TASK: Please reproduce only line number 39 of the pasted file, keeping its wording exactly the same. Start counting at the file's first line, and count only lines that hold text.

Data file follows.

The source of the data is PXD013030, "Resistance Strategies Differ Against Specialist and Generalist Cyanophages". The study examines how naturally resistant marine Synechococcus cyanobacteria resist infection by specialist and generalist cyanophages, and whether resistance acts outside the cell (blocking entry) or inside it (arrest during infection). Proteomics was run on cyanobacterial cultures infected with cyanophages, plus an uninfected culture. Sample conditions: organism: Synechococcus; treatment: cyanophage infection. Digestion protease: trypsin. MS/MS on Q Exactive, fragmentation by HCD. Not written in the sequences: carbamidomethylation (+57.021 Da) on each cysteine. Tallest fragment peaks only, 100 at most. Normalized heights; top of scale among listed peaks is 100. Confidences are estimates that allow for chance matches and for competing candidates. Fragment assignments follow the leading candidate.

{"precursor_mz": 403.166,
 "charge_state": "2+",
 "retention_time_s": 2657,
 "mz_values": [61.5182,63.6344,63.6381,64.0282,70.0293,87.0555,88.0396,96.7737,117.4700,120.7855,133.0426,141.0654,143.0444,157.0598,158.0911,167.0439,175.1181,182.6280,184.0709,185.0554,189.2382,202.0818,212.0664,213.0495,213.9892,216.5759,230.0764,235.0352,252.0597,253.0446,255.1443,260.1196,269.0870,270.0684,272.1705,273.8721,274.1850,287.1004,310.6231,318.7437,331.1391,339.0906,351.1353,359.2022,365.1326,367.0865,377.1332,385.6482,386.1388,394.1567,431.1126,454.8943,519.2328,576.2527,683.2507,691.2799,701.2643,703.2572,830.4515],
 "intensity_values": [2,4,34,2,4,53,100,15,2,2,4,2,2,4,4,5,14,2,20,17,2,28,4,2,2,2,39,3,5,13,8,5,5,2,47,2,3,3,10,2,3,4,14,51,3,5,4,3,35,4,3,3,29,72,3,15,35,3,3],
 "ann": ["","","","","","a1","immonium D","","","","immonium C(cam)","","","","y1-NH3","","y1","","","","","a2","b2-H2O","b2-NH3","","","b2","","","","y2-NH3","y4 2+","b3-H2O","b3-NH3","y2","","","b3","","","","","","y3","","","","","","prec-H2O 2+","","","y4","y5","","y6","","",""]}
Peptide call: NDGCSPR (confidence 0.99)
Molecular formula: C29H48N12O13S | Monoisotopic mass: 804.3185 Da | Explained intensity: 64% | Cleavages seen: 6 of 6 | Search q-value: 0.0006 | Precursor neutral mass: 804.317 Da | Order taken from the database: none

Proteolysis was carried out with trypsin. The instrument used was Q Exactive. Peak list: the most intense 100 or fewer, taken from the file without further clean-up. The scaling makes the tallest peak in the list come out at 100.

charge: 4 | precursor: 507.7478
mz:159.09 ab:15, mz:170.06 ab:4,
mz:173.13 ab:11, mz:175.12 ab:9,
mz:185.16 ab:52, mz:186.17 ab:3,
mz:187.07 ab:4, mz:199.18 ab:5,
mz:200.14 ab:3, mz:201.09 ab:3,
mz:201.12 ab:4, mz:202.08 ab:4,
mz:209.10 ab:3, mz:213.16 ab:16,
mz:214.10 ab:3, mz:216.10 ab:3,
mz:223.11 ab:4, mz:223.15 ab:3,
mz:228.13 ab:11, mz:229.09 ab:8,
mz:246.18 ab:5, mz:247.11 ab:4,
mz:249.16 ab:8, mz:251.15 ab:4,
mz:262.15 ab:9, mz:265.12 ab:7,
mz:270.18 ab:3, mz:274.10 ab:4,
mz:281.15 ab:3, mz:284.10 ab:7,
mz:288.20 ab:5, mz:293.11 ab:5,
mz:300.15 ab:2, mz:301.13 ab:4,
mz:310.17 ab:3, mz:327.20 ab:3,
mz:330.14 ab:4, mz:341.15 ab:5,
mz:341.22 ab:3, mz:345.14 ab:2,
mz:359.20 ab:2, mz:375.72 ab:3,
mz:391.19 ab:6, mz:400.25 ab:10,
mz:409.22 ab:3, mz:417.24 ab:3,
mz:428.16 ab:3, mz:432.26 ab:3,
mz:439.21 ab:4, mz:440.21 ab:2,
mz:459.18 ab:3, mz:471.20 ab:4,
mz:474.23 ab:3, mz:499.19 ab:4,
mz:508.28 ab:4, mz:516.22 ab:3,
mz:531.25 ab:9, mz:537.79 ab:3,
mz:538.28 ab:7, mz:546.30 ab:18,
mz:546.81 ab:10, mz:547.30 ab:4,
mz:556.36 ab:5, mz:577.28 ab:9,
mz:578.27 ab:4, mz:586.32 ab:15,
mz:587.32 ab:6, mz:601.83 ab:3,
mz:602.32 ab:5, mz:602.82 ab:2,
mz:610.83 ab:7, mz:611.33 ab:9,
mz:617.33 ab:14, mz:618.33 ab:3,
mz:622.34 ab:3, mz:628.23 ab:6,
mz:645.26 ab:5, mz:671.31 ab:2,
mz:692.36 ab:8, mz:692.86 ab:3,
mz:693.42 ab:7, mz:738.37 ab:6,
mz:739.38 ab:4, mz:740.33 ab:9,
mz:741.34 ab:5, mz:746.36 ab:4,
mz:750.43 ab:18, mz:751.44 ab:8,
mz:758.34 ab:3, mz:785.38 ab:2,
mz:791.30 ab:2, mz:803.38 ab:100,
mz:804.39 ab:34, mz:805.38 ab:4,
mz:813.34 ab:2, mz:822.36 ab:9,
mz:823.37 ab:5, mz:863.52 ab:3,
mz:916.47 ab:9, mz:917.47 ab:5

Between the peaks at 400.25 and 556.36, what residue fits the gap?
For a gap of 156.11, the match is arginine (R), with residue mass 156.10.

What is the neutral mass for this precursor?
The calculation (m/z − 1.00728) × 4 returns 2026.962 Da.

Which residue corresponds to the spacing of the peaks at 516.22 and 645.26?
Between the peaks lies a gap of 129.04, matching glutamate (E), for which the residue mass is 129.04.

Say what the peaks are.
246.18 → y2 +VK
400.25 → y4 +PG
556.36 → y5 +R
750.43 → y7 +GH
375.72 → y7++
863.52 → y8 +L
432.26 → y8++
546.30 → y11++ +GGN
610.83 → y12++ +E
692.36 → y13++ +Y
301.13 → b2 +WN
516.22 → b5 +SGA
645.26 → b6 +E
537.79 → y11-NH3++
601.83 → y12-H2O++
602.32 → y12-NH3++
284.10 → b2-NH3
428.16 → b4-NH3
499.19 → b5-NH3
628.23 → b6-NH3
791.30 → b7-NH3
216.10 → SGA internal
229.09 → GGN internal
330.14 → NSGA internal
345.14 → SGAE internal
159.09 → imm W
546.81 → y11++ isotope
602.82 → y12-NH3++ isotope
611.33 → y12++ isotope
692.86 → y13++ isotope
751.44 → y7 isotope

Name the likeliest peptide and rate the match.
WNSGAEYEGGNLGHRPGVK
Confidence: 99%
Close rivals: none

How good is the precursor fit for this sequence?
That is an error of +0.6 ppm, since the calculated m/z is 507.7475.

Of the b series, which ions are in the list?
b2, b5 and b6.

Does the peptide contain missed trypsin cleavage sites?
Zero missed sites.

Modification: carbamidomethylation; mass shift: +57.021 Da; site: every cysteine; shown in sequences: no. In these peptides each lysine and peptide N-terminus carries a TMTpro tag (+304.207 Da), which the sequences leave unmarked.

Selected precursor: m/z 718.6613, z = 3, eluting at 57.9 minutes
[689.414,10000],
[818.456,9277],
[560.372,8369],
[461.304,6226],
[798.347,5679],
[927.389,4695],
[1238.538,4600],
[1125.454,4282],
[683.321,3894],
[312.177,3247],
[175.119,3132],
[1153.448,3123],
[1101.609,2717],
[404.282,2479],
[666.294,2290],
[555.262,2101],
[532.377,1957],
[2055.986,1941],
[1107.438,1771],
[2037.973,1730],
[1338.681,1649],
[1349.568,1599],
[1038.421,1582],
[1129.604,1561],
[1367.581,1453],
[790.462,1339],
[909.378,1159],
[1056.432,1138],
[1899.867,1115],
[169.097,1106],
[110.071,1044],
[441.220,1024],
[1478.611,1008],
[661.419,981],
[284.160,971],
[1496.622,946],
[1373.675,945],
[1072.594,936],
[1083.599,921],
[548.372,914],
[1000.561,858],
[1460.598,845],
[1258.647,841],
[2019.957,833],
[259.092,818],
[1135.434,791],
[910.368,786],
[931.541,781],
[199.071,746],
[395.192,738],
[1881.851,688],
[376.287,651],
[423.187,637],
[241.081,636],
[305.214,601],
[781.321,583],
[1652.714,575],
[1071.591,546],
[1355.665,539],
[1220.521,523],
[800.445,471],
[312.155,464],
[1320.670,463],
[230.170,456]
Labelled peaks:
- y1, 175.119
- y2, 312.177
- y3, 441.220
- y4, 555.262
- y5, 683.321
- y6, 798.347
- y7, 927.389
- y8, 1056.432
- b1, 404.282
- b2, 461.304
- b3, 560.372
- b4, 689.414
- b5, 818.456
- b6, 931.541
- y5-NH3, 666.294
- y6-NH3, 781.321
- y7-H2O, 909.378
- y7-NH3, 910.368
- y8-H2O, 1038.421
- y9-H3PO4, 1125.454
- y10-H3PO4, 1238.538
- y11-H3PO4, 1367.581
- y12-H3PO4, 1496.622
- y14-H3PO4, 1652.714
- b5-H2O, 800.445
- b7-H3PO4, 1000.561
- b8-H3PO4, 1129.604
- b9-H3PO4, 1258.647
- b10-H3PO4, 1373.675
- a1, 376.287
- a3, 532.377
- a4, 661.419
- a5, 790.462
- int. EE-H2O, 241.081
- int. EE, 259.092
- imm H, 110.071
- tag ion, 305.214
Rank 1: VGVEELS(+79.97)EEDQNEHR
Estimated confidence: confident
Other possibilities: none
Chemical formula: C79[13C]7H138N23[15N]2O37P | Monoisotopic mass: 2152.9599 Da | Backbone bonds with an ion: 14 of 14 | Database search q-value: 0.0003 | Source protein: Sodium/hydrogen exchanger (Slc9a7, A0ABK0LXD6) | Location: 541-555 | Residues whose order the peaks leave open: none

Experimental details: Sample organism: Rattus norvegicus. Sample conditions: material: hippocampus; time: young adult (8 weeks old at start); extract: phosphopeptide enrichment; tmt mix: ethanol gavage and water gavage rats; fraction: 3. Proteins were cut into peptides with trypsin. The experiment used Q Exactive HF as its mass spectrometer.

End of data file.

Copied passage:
mz:508.28 ab:4, mz:516.22 ab:3,